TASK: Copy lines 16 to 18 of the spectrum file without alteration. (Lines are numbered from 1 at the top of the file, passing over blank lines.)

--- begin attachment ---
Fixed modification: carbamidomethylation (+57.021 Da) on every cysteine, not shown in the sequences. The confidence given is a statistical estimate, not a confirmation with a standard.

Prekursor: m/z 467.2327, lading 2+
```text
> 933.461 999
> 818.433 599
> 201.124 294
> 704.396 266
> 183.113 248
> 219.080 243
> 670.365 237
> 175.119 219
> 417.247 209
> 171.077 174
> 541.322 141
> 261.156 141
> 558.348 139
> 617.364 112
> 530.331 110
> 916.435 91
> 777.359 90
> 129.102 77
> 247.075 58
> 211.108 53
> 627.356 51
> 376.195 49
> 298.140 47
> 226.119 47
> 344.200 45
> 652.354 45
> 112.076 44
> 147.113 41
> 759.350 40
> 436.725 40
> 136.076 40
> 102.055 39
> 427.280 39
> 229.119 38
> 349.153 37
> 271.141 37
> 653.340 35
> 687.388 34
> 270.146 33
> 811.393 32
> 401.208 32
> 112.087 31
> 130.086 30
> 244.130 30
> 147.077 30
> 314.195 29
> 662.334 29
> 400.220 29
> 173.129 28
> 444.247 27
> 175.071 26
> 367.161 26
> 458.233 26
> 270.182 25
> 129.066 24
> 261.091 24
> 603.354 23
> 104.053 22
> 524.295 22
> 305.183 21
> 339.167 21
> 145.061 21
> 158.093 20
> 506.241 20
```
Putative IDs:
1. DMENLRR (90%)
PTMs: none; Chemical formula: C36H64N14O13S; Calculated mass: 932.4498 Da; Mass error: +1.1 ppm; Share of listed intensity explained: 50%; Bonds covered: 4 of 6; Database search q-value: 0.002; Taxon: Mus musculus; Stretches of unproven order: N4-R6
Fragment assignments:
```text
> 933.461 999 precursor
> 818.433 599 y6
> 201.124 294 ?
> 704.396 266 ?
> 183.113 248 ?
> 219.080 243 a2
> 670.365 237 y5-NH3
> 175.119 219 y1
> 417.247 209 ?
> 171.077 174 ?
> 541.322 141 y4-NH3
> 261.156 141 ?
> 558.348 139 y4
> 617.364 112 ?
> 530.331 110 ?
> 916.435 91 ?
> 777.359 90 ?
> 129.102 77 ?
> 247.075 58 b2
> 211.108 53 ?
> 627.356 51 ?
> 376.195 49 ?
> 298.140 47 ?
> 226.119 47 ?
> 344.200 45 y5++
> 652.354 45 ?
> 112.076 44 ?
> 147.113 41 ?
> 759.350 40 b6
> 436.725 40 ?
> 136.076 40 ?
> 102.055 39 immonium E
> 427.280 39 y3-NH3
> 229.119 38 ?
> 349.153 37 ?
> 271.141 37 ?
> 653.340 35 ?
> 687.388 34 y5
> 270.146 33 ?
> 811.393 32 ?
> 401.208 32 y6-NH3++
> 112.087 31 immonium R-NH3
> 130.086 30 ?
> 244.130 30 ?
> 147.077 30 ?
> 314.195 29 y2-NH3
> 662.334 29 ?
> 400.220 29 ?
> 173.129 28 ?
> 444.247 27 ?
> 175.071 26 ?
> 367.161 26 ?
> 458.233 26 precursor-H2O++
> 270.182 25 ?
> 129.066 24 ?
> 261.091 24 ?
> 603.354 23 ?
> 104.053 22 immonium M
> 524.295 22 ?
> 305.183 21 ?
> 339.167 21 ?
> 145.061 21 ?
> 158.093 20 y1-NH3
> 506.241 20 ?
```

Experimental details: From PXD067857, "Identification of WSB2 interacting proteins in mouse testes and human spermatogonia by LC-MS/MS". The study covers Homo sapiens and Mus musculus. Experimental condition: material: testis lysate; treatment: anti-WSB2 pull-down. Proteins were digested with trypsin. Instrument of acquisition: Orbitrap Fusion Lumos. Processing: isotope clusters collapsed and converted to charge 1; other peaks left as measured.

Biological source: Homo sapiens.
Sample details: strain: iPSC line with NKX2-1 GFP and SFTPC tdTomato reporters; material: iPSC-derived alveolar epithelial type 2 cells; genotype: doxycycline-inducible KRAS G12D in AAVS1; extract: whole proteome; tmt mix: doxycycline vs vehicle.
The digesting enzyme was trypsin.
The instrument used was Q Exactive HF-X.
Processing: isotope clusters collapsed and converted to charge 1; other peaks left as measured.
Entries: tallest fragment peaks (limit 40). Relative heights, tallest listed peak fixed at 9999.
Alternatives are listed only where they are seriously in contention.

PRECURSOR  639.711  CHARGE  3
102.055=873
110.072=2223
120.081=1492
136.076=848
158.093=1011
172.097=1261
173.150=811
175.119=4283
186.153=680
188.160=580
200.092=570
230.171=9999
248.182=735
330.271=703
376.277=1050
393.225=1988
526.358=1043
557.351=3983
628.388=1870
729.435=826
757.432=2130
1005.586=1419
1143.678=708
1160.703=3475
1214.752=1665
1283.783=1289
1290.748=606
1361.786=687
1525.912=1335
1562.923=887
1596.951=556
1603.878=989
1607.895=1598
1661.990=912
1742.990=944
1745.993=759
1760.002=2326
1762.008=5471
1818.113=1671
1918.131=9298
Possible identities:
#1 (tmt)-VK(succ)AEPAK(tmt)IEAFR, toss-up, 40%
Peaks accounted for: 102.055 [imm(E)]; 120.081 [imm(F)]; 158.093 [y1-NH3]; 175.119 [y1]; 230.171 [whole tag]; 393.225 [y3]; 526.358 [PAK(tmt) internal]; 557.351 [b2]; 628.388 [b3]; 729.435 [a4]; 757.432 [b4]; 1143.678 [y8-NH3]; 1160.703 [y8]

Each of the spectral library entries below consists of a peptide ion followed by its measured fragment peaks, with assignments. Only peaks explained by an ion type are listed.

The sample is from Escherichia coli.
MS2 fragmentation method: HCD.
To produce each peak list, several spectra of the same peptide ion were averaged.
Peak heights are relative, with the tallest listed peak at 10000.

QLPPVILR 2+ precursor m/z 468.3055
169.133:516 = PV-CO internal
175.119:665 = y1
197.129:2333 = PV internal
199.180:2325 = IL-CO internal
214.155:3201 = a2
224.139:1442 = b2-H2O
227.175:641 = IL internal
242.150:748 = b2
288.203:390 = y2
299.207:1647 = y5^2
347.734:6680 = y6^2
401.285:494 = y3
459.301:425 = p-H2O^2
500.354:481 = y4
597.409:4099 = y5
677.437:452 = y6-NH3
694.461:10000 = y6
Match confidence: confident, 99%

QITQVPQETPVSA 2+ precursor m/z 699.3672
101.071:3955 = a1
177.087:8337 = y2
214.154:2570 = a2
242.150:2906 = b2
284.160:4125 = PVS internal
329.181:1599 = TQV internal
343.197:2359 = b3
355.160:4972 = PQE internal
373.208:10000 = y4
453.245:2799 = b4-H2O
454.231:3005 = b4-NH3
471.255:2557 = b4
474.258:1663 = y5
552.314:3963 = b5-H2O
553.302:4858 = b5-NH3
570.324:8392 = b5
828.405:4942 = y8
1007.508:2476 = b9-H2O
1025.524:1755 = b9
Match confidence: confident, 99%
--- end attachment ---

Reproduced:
> 558.348 139
> 617.364 112
> 530.331 110